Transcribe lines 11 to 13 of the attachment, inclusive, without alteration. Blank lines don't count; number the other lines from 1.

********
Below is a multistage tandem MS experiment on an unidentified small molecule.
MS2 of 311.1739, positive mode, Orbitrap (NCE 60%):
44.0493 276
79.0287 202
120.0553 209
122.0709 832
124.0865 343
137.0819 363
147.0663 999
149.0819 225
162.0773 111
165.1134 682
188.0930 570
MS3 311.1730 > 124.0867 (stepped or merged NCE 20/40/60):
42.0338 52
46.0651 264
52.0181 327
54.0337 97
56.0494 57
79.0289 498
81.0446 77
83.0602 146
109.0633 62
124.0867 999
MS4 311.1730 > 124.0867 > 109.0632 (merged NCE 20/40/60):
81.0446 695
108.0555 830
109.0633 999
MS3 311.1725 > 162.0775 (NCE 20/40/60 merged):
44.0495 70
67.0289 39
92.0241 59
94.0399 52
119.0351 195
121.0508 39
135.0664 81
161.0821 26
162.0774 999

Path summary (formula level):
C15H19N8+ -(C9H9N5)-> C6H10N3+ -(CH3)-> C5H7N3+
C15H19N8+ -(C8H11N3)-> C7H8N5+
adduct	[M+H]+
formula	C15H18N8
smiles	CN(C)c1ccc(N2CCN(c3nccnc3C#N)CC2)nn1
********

162.0773 111
165.1134 682
188.0930 570